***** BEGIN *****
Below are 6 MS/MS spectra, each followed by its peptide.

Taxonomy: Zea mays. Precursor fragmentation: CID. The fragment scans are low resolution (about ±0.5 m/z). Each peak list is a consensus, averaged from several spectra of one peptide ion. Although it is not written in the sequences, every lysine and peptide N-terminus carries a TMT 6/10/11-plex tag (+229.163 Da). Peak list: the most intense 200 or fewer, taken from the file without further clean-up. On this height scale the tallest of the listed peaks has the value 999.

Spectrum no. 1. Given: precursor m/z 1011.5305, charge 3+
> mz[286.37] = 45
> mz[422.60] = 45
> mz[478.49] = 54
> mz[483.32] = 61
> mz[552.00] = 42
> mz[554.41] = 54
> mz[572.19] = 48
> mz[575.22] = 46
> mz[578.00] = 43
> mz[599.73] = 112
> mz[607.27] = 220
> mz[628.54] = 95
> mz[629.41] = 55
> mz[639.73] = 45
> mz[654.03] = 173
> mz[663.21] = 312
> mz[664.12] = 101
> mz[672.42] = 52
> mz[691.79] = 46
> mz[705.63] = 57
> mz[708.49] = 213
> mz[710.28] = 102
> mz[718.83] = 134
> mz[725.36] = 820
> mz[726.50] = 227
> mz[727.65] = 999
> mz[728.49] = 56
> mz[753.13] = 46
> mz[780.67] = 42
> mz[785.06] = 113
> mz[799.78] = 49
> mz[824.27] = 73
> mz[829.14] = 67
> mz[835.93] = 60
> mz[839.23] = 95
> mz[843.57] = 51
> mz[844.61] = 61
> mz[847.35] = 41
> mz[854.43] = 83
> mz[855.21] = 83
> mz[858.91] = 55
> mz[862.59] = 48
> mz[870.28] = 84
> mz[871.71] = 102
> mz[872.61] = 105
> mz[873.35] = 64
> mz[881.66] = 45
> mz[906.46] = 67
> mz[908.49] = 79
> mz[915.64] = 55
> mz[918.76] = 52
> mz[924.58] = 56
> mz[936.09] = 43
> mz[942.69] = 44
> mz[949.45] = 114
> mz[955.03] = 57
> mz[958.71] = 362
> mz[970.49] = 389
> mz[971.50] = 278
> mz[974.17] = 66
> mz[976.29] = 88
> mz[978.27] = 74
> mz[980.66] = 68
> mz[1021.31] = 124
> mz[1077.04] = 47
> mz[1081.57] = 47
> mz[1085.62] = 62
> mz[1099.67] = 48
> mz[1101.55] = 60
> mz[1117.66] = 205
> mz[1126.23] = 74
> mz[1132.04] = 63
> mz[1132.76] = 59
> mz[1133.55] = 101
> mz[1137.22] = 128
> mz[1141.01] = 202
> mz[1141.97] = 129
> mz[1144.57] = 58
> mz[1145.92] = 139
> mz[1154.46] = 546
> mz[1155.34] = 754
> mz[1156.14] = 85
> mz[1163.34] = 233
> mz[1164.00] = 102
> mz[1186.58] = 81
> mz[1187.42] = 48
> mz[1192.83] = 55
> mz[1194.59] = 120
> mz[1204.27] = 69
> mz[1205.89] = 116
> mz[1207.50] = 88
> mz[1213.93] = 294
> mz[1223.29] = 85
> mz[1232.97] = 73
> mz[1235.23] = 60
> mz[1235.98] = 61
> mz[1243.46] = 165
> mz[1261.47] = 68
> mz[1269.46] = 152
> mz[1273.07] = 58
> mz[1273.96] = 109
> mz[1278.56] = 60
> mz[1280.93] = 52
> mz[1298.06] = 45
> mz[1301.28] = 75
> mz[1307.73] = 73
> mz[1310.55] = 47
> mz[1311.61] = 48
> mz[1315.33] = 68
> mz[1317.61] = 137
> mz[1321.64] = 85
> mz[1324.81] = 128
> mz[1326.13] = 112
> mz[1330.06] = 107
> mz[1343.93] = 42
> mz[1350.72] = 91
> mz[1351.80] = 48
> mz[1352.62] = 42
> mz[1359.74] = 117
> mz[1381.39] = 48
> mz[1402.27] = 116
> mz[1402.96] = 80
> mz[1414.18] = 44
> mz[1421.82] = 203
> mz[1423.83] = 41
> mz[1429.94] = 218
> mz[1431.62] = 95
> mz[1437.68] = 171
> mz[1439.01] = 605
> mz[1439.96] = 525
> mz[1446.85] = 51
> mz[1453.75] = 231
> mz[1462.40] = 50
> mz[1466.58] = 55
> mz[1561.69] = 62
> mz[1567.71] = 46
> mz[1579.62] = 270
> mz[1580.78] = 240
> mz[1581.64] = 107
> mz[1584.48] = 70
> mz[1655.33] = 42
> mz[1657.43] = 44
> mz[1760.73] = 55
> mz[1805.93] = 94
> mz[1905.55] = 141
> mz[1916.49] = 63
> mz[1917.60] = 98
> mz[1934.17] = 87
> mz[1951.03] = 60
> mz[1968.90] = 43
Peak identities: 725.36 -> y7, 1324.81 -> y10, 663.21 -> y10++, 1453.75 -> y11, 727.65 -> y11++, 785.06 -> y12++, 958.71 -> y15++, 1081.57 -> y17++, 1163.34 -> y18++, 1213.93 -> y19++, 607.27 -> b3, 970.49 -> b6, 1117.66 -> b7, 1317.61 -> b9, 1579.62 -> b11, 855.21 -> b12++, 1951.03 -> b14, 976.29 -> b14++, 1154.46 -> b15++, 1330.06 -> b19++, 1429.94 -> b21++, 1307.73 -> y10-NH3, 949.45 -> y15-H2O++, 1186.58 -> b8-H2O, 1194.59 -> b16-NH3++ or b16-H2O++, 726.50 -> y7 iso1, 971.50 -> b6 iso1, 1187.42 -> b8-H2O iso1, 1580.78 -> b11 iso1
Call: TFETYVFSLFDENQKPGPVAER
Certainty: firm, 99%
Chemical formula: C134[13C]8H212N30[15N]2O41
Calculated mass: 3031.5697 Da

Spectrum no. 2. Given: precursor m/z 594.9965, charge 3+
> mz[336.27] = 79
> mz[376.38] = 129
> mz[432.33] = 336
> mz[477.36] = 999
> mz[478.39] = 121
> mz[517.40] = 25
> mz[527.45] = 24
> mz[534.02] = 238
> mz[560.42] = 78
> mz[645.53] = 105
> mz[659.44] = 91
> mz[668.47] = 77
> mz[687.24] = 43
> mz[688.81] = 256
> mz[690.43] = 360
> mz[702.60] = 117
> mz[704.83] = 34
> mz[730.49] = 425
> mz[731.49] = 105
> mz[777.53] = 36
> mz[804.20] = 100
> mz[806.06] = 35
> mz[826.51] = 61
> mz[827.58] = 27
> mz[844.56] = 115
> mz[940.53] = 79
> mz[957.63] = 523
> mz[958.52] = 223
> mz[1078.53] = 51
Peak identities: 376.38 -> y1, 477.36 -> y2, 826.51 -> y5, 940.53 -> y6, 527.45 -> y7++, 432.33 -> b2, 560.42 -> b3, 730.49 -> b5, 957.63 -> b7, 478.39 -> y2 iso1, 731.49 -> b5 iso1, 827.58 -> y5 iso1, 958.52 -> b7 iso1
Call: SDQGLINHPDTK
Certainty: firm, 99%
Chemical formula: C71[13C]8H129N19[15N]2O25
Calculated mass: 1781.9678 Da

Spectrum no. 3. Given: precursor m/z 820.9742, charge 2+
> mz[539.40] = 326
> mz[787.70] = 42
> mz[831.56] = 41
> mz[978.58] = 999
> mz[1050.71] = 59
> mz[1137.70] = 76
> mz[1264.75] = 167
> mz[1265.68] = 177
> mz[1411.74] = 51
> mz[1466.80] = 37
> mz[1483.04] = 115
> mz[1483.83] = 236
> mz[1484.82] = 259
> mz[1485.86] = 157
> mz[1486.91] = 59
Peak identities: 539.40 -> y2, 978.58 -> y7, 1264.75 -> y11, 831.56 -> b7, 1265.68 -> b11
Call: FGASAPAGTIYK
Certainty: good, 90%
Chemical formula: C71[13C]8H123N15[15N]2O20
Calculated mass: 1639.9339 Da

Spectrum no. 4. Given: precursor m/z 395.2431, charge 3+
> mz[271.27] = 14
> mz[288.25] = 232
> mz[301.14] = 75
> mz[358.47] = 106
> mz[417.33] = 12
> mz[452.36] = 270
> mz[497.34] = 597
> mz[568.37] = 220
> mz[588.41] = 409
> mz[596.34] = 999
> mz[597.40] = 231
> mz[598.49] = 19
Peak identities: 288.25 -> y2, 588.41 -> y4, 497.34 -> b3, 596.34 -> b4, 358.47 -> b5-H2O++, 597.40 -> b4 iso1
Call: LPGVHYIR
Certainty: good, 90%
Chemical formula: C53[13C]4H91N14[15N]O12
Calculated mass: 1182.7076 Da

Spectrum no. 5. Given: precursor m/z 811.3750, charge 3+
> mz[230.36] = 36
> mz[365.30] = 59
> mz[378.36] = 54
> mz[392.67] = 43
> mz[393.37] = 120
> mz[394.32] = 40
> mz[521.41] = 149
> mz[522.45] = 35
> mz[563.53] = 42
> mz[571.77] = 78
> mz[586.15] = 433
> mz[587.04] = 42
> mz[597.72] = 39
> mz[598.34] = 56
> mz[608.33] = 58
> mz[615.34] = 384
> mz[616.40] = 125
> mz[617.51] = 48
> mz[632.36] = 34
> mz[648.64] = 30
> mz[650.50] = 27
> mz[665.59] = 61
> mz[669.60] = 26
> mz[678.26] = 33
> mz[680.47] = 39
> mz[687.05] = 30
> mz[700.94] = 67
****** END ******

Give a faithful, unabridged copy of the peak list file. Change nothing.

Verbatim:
Below are 6 MS/MS spectra, each followed by its peptide.

Taxonomy: Zea mays. Precursor fragmentation: CID. The fragment scans are low resolution (about ±0.5 m/z). Each peak list is a consensus, averaged from several spectra of one peptide ion. Although it is not written in the sequences, every lysine and peptide N-terminus carries a TMT 6/10/11-plex tag (+229.163 Da). Peak list: the most intense 200 or fewer, taken from the file without further clean-up. On this height scale the tallest of the listed peaks has the value 999.

Spectrum no. 1. Given: precursor m/z 1011.5305, charge 3+
> mz[286.37] = 45
> mz[422.60] = 45
> mz[478.49] = 54
> mz[483.32] = 61
> mz[552.00] = 42
> mz[554.41] = 54
> mz[572.19] = 48
> mz[575.22] = 46
> mz[578.00] = 43
> mz[599.73] = 112
> mz[607.27] = 220
> mz[628.54] = 95
> mz[629.41] = 55
> mz[639.73] = 45
> mz[654.03] = 173
> mz[663.21] = 312
> mz[664.12] = 101
> mz[672.42] = 52
> mz[691.79] = 46
> mz[705.63] = 57
> mz[708.49] = 213
> mz[710.28] = 102
> mz[718.83] = 134
> mz[725.36] = 820
> mz[726.50] = 227
> mz[727.65] = 999
> mz[728.49] = 56
> mz[753.13] = 46
> mz[780.67] = 42
> mz[785.06] = 113
> mz[799.78] = 49
> mz[824.27] = 73
> mz[829.14] = 67
> mz[835.93] = 60
> mz[839.23] = 95
> mz[843.57] = 51
> mz[844.61] = 61
> mz[847.35] = 41
> mz[854.43] = 83
> mz[855.21] = 83
> mz[858.91] = 55
> mz[862.59] = 48
> mz[870.28] = 84
> mz[871.71] = 102
> mz[872.61] = 105
> mz[873.35] = 64
> mz[881.66] = 45
> mz[906.46] = 67
> mz[908.49] = 79
> mz[915.64] = 55
> mz[918.76] = 52
> mz[924.58] = 56
> mz[936.09] = 43
> mz[942.69] = 44
> mz[949.45] = 114
> mz[955.03] = 57
> mz[958.71] = 362
> mz[970.49] = 389
> mz[971.50] = 278
> mz[974.17] = 66
> mz[976.29] = 88
> mz[978.27] = 74
> mz[980.66] = 68
> mz[1021.31] = 124
> mz[1077.04] = 47
> mz[1081.57] = 47
> mz[1085.62] = 62
> mz[1099.67] = 48
> mz[1101.55] = 60
> mz[1117.66] = 205
> mz[1126.23] = 74
> mz[1132.04] = 63
> mz[1132.76] = 59
> mz[1133.55] = 101
> mz[1137.22] = 128
> mz[1141.01] = 202
> mz[1141.97] = 129
> mz[1144.57] = 58
> mz[1145.92] = 139
> mz[1154.46] = 546
> mz[1155.34] = 754
> mz[1156.14] = 85
> mz[1163.34] = 233
> mz[1164.00] = 102
> mz[1186.58] = 81
> mz[1187.42] = 48
> mz[1192.83] = 55
> mz[1194.59] = 120
> mz[1204.27] = 69
> mz[1205.89] = 116
> mz[1207.50] = 88
> mz[1213.93] = 294
> mz[1223.29] = 85
> mz[1232.97] = 73
> mz[1235.23] = 60
> mz[1235.98] = 61
> mz[1243.46] = 165
> mz[1261.47] = 68
> mz[1269.46] = 152
> mz[1273.07] = 58
> mz[1273.96] = 109
> mz[1278.56] = 60
> mz[1280.93] = 52
> mz[1298.06] = 45
> mz[1301.28] = 75
> mz[1307.73] = 73
> mz[1310.55] = 47
> mz[1311.61] = 48
> mz[1315.33] = 68
> mz[1317.61] = 137
> mz[1321.64] = 85
> mz[1324.81] = 128
> mz[1326.13] = 112
> mz[1330.06] = 107
> mz[1343.93] = 42
> mz[1350.72] = 91
> mz[1351.80] = 48
> mz[1352.62] = 42
> mz[1359.74] = 117
> mz[1381.39] = 48
> mz[1402.27] = 116
> mz[1402.96] = 80
> mz[1414.18] = 44
> mz[1421.82] = 203
> mz[1423.83] = 41
> mz[1429.94] = 218
> mz[1431.62] = 95
> mz[1437.68] = 171
> mz[1439.01] = 605
> mz[1439.96] = 525
> mz[1446.85] = 51
> mz[1453.75] = 231
> mz[1462.40] = 50
> mz[1466.58] = 55
> mz[1561.69] = 62
> mz[1567.71] = 46
> mz[1579.62] = 270
> mz[1580.78] = 240
> mz[1581.64] = 107
> mz[1584.48] = 70
> mz[1655.33] = 42
> mz[1657.43] = 44
> mz[1760.73] = 55
> mz[1805.93] = 94
> mz[1905.55] = 141
> mz[1916.49] = 63
> mz[1917.60] = 98
> mz[1934.17] = 87
> mz[1951.03] = 60
> mz[1968.90] = 43
Peak identities: 725.36 -> y7, 1324.81 -> y10, 663.21 -> y10++, 1453.75 -> y11, 727.65 -> y11++, 785.06 -> y12++, 958.71 -> y15++, 1081.57 -> y17++, 1163.34 -> y18++, 1213.93 -> y19++, 607.27 -> b3, 970.49 -> b6, 1117.66 -> b7, 1317.61 -> b9, 1579.62 -> b11, 855.21 -> b12++, 1951.03 -> b14, 976.29 -> b14++, 1154.46 -> b15++, 1330.06 -> b19++, 1429.94 -> b21++, 1307.73 -> y10-NH3, 949.45 -> y15-H2O++, 1186.58 -> b8-H2O, 1194.59 -> b16-NH3++ or b16-H2O++, 726.50 -> y7 iso1, 971.50 -> b6 iso1, 1187.42 -> b8-H2O iso1, 1580.78 -> b11 iso1
Call: TFETYVFSLFDENQKPGPVAER
Certainty: firm, 99%
Chemical formula: C134[13C]8H212N30[15N]2O41
Calculated mass: 3031.5697 Da

Spectrum no. 2. Given: precursor m/z 594.9965, charge 3+
> mz[336.27] = 79
> mz[376.38] = 129
> mz[432.33] = 336
> mz[477.36] = 999
> mz[478.39] = 121
> mz[517.40] = 25
> mz[527.45] = 24
> mz[534.02] = 238
> mz[560.42] = 78
> mz[645.53] = 105
> mz[659.44] = 91
> mz[668.47] = 77
> mz[687.24] = 43
> mz[688.81] = 256
> mz[690.43] = 360
> mz[702.60] = 117
> mz[704.83] = 34
> mz[730.49] = 425
> mz[731.49] = 105
> mz[777.53] = 36
> mz[804.20] = 100
> mz[806.06] = 35
> mz[826.51] = 61
> mz[827.58] = 27
> mz[844.56] = 115
> mz[940.53] = 79
> mz[957.63] = 523
> mz[958.52] = 223
> mz[1078.53] = 51
Peak identities: 376.38 -> y1, 477.36 -> y2, 826.51 -> y5, 940.53 -> y6, 527.45 -> y7++, 432.33 -> b2, 560.42 -> b3, 730.49 -> b5, 957.63 -> b7, 478.39 -> y2 iso1, 731.49 -> b5 iso1, 827.58 -> y5 iso1, 958.52 -> b7 iso1
Call: SDQGLINHPDTK
Certainty: firm, 99%
Chemical formula: C71[13C]8H129N19[15N]2O25
Calculated mass: 1781.9678 Da

Spectrum no. 3. Given: precursor m/z 820.9742, charge 2+
> mz[539.40] = 326
> mz[787.70] = 42
> mz[831.56] = 41
> mz[978.58] = 999
> mz[1050.71] = 59
> mz[1137.70] = 76
> mz[1264.75] = 167
> mz[1265.68] = 177
> mz[1411.74] = 51
> mz[1466.80] = 37
> mz[1483.04] = 115
> mz[1483.83] = 236
> mz[1484.82] = 259
> mz[1485.86] = 157
> mz[1486.91] = 59
Peak identities: 539.40 -> y2, 978.58 -> y7, 1264.75 -> y11, 831.56 -> b7, 1265.68 -> b11
Call: FGASAPAGTIYK
Certainty: good, 90%
Chemical formula: C71[13C]8H123N15[15N]2O20
Calculated mass: 1639.9339 Da

Spectrum no. 4. Given: precursor m/z 395.2431, charge 3+
> mz[271.27] = 14
> mz[288.25] = 232
> mz[301.14] = 75
> mz[358.47] = 106
> mz[417.33] = 12
> mz[452.36] = 270
> mz[497.34] = 597
> mz[568.37] = 220
> mz[588.41] = 409
> mz[596.34] = 999
> mz[597.40] = 231
> mz[598.49] = 19
Peak identities: 288.25 -> y2, 588.41 -> y4, 497.34 -> b3, 596.34 -> b4, 358.47 -> b5-H2O++, 597.40 -> b4 iso1
Call: LPGVHYIR
Certainty: good, 90%
Chemical formula: C53[13C]4H91N14[15N]O12
Calculated mass: 1182.7076 Da

Spectrum no. 5. Given: precursor m/z 811.3750, charge 3+
> mz[230.36] = 36
> mz[365.30] = 59
> mz[378.36] = 54
> mz[392.67] = 43
> mz[393.37] = 120
> mz[394.32] = 40
> mz[521.41] = 149
> mz[522.45] = 35
> mz[563.53] = 42
> mz[571.77] = 78
> mz[586.15] = 433
> mz[587.04] = 42
> mz[597.72] = 39
> mz[598.34] = 56
> mz[608.33] = 58
> mz[615.34] = 384
> mz[616.40] = 125
> mz[617.51] = 48
> mz[632.36] = 34
> mz[648.64] = 30
> mz[650.50] = 27
> mz[665.59] = 61
> mz[669.60] = 26
> mz[678.26] = 33
> mz[680.47] = 39
> mz[687.05] = 30
> mz[700.94] = 67